In designing new courses, it has been reasonably straightforward to incorporate the AIM approach. From my experience with employers, practical, business or policy-oriented abilities are most in demand in terms of job offers for our graduates. Knowledge of theory is useful primarily for what it can contribute to practical solutions. Student evaluations suggest that students appreciate course material that is relevant to their needs and interests. And my own experience, working with the private sector, provides a view into the kinds of topics and case studies that students would benefit from in their future working life. Over time I have moved to much more practice in realistic problem-solving.
Problem-solving skills build confidence in students in anticipating economic outcomes.
The Price of Food in Japan
Students are amazed at the price of this basket of fruit, on sale in a fashionable shopping district in Tokyo. Given the exchange rate at the time the photo was taken, the fruit cost about NZ$130. Students are asked to comment on why the price should be so high, when in New Zealand such fruit is so cheap. The photo prompts a discussion of the role of trade restrictions, price competition and barriers to entry, as well as the fundamental costs of interfering in efficient markets.
Prediction and problem solution require practice, experience and an intuitive feeling for economic relationships and institutions. The elevation of the role of examples and applications in class is central. By emphasising the importance of business and policy applications, I hope not only to raise students' perceptions of the value of theory, but also contribute to the sum of experiences that will guide their future business and policy intuition in a world of uncertainty.
In developing students' ability to learn, I am particularly keen to foster on-going learning. Learning doesn't stop when students complete their degree. In my view, at least, the really serious learning begins once the students have left university and start their careers. I've found action learning principles to be very helpful in learning how to learn. Graduates must be able to ‘ask the right questions', locate people to help answer the questions, and analyse the available information to come up with the best solution. My contribution to this process involves devoting class time to practicing these techniques. I often refer to newspaper articles involving a topical or controversial economic problem, summarising its contents to the class. In groups, students formulate questions that probe the issue in more analytical depth (i.e., students practice ‘asking the right questions', including a process of questioning the question). Once a group of students has reported back to the class, both the group and the rest of the class are in a better position to combine the information to come up with an answer to the problem. My role is to elicit information, guide the thought processes logically and analytically, and help the class come up with appropriate answers.
I place great emphasis on engaging with learners and promoting careful thinking. This starts in the very first class of any of my courses, and typically begins with the presentation of economic puzzles for students to consider. Students are often shown photos and given a commentary, such as the one shown above.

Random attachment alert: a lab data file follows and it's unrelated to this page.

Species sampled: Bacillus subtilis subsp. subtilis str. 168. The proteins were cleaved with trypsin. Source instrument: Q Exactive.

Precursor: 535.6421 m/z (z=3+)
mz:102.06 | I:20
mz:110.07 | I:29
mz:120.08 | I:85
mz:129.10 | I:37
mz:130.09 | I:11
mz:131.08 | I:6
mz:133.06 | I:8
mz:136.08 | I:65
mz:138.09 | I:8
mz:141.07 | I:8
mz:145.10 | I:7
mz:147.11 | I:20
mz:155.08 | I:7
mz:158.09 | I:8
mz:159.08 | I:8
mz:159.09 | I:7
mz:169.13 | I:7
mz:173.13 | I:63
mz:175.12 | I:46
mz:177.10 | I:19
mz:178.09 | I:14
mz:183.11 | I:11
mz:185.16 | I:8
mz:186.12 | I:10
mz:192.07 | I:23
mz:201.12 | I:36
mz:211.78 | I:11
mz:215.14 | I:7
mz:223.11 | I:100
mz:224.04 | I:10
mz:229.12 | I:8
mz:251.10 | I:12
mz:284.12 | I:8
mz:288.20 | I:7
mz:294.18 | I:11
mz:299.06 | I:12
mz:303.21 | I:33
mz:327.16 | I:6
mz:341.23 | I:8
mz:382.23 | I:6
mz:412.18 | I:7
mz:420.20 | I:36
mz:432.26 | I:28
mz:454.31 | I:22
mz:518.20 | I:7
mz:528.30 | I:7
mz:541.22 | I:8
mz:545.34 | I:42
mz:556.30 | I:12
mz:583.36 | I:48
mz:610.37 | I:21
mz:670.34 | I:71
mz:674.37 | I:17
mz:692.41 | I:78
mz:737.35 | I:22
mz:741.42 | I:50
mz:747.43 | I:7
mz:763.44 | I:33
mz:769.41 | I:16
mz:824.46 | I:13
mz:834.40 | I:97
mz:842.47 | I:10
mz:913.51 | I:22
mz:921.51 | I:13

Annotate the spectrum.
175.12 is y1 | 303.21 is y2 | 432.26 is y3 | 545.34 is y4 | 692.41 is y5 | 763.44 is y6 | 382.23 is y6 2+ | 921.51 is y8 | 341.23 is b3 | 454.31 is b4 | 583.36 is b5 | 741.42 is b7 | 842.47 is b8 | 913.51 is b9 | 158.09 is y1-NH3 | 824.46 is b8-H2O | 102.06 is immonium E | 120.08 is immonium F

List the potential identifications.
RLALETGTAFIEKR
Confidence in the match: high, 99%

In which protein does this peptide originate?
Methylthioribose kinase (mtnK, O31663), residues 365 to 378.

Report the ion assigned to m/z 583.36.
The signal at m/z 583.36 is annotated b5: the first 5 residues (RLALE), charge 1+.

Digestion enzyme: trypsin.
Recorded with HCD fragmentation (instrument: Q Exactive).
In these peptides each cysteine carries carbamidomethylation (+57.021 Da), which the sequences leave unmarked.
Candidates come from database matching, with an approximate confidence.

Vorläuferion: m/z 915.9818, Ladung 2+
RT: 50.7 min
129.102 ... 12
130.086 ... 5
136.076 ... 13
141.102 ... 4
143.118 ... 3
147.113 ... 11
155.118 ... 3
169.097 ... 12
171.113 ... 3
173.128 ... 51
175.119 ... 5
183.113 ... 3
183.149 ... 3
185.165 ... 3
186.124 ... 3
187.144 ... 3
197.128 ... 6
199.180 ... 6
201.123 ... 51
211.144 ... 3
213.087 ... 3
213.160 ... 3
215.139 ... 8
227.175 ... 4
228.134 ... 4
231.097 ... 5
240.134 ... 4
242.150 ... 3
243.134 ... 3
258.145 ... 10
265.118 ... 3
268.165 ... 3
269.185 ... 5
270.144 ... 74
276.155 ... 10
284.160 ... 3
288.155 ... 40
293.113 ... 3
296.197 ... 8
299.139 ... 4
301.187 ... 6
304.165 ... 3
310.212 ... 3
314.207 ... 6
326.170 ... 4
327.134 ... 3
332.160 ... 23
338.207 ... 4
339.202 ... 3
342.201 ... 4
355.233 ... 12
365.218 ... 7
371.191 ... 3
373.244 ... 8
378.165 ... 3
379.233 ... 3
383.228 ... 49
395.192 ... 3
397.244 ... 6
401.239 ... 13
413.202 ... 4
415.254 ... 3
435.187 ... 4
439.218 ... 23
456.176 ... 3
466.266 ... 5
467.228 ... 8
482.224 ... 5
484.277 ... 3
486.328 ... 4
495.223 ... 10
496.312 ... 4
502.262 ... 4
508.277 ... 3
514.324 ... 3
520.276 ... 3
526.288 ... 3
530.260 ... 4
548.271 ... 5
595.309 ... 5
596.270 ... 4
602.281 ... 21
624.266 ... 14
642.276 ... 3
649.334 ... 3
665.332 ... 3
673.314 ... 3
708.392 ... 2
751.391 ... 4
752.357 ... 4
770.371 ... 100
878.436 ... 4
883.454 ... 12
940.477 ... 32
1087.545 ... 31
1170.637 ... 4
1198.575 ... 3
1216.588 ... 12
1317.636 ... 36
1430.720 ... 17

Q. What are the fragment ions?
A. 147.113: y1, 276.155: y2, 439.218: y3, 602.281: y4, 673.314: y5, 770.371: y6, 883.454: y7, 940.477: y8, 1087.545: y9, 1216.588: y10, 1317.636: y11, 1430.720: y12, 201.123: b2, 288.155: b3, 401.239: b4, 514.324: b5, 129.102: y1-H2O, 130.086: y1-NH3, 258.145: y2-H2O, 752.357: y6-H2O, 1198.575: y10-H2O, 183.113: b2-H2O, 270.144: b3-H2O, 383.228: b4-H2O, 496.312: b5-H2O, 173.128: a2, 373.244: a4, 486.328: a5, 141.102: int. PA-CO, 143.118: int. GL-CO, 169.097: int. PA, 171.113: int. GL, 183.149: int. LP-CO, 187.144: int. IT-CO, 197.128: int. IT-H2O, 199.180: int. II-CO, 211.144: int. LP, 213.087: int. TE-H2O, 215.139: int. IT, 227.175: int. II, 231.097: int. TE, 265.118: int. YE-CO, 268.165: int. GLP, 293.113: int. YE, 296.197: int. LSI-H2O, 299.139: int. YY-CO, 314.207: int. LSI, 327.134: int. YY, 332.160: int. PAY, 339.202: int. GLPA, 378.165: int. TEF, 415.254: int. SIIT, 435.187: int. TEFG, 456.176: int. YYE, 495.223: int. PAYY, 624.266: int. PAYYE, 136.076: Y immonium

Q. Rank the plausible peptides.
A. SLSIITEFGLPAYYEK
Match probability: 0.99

During courses I continually challenge students with economic puzzles - situations that they might see on a daily basis, but haven't thought deeply about before. The puzzles are then directly related to economic principles that are being presented in class. The examples that I present in class contribute to my engagement with students.
My teaching is grounded in experiential learning, encapsulated in the AIM approach that I use in every class. At the cognitive level, students are exposed to economic concepts and processes that emphasise both breadth and depth. At the affective level, there is significant emotional engagement between my students and me. The class learning activities are part of a socialisation process in which the class may be viewed as a community. Students put their own ideas forward, consider the views of others, and undertake cooperative learning activities in response to economic problems that are posed to them. In the process I hope they develop greater self-awareness and motivation to learn. Lastly, action learning skills provide my students with a capacity for on-going learning and the ability to navigate through the business and policy issues that they will face daily in their future careers.
Peer and Student Comments
Steven is widely recognised as one of the most outstanding teachers that has taught in the Waikato Management School. His contribution to teaching excellence over his entire career at Waikato has resulted from a personal commitment to study effective teaching and learning, and a continual effort to improve. He has shown how economics can be made relevant, and motivates students using examples drawn from his research and from current economic events.
John Tressler, Executive Director Academic, Waikato Management School
He has a talent for clear and insightful thinking, including the ability to constantly challenge his students to broaden their minds and approaches in understanding lecture materials.
Evelyn Saw, economics tutor, University of Waikato
Steven Lim shows an excellent grasp of the material presented in the lecture and has an excellent rapport with his students. Every student is very excited in his class, highly motivated to participate, and also encouraged to think and speak out our own opinion. We all like and respect him very much. He is the best teacher in the university.
Xiaoman Cui, student
Steven talks from first-hand experience which brings the subject alive and makes it more convincing, and we can see Steven's enthusiasm for the class coming through strongly.
Jason Dubbeldam, student